120-Year-Old Steam Locomotive Revived
KNOXVILLE, Tenn. (AP) — A 120-year-old steam locomotive that spent 55 of those years sitting out in the weather at Chilhowee Park will be back on the tracks this weekend for the first time since 1953, hauling passengers for the Three Rivers Rambler train excursion.
Locomotive No. 154 will make its first run in 57 years at 11 a.m. Saturday during a private unveiling at Volunteer Landing on Neyland Drive. On Sunday, the public will be able to ride as the locomotive takes them on excursions at 2 and 5 p.m.
The Three Rivers Rambler, owned and operated by Gulf & Ohio Railways Inc., has been using a 1925 Baldwin Steam Engine called Lindy for some of its excursions, and Pete Claussen, chairman of Gulf & Ohio, said he is pleased to add a locomotive of even greater vintage. Claussen noted that it's remarkable a piece of machinery that old can still do the job it was built to do.
"If there was a 120-year-old airplane, I don't think you would want to fly in it," he said.
Locomotive No. 154 was built in 1890 by the Schenectady Locomotive Works in Schenectady, N.Y. It is a 2-8-0 'Consolidation' type locomotive and is one of only 10 Schenectady-built locomotives remaining, according to a history of No. 154 compiled by Gulf & Ohio Railways. It first served as No. 466 with the East Tennessee, Virginia and Georgia railroad, which in 1894 merged with the Richmond and Danville Railroad to form Southern Railway, which renumbered the engine No. 154.
It served the East Tennessee region until it was given to Knoxville in 1953 and put on display at Chilhowee Park.
Its restoration came about through the efforts of Claussen and Jeff Parrott, a South Knoxville resident who said he became fascinated with the locomotive when he saw it on display as a child about 30 years ago and vowed he would one day restore it. In 2008, Claussen acquired the engine and Parrott, an independent contractor operating as Restoration Solutions, had his chance. Parrott already had done work for Claussen — overseeing the restoration of Lindy.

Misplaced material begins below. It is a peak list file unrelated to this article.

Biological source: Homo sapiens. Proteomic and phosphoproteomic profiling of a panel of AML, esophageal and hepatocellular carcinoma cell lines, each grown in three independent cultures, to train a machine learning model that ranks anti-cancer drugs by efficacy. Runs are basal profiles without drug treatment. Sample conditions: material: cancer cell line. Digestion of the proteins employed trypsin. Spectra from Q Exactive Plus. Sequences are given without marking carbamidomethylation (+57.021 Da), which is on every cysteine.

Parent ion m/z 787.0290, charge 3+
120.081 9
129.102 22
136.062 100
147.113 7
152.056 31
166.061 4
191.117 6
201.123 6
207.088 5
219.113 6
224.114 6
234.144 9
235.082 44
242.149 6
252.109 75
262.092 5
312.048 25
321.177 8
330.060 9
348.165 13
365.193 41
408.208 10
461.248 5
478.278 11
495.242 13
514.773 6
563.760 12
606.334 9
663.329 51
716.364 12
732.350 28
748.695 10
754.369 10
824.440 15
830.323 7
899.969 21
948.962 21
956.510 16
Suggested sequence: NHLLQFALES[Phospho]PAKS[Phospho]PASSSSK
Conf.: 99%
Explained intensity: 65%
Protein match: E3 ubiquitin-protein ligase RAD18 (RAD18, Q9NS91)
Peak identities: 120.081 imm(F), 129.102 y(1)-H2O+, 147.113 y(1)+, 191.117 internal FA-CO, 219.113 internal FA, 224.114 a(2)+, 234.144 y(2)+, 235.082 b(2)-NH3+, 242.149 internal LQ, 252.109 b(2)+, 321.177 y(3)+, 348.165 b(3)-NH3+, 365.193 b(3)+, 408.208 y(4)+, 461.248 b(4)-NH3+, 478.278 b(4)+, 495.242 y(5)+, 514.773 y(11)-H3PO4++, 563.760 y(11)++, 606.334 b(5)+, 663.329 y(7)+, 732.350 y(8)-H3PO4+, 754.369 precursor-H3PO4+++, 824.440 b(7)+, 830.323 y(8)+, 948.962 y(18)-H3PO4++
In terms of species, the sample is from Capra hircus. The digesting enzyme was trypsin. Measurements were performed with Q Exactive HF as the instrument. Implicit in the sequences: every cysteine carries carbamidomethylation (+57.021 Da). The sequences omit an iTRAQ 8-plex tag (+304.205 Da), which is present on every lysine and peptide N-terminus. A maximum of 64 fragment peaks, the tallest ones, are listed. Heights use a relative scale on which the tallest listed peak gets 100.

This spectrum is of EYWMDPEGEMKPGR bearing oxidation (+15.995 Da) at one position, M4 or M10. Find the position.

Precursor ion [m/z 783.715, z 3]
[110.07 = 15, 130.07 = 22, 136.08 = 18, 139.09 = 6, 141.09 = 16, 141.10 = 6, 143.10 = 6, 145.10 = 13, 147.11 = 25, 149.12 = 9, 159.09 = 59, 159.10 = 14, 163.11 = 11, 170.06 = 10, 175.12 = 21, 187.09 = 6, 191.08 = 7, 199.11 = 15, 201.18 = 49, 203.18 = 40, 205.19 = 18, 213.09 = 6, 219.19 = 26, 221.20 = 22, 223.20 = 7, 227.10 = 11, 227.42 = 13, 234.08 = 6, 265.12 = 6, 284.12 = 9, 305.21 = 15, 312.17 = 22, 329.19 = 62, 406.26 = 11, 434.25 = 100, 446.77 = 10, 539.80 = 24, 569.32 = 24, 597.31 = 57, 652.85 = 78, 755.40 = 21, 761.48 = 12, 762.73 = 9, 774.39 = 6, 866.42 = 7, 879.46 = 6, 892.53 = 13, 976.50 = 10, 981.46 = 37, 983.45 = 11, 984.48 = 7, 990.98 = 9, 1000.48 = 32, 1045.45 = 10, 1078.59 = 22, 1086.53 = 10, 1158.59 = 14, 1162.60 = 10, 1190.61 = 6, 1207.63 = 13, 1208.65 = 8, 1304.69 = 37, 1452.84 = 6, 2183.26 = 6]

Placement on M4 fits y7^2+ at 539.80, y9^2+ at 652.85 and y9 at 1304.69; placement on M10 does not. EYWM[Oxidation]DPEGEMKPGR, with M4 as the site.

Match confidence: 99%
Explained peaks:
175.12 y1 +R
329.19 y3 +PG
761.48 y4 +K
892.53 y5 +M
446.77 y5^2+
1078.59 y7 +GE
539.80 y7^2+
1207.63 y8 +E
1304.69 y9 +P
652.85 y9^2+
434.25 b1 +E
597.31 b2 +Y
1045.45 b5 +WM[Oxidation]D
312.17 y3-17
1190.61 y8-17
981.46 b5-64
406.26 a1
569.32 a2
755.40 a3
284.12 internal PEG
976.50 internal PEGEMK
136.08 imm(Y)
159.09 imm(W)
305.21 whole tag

The first challenge was moving No. 154 about seven miles from Chilhowee Park to the Gulf & Ohio rail yard off Central Street. Contractor David Foster oversaw the hauling of the 65-ton engine on a flatbed truck.
"I was amazed at how smoothly it went," Foster said. "No one was hurt; nothing was damaged."
Parrott and about 14 other contractors and Gulf & Ohio employees spent two years restoring the locomotive. Spare parts for the project are virtually nonexistent and Parrott said anything damaged had to be repaired or a brand-new part made in the railroad shop. They took the entire locomotive apart down to the boiler and chassis.
"It was in strange condition for something that had sat outside so long," Parrott said. 'Some parts were in almost new shape and others were about shot, without any rhyme or reason."
Claussen said No. 154 had been well-maintained by Southern Railway and generally was in fine shape for a locomotive its age. Gulf & Ohio Railways declined to say how much the restoration cost.
Parrott said No. 154 will be used along with Lindy and more modern engines and will probably make 10 to 12 runs a year and will be one of the oldest operating locomotives in the United States.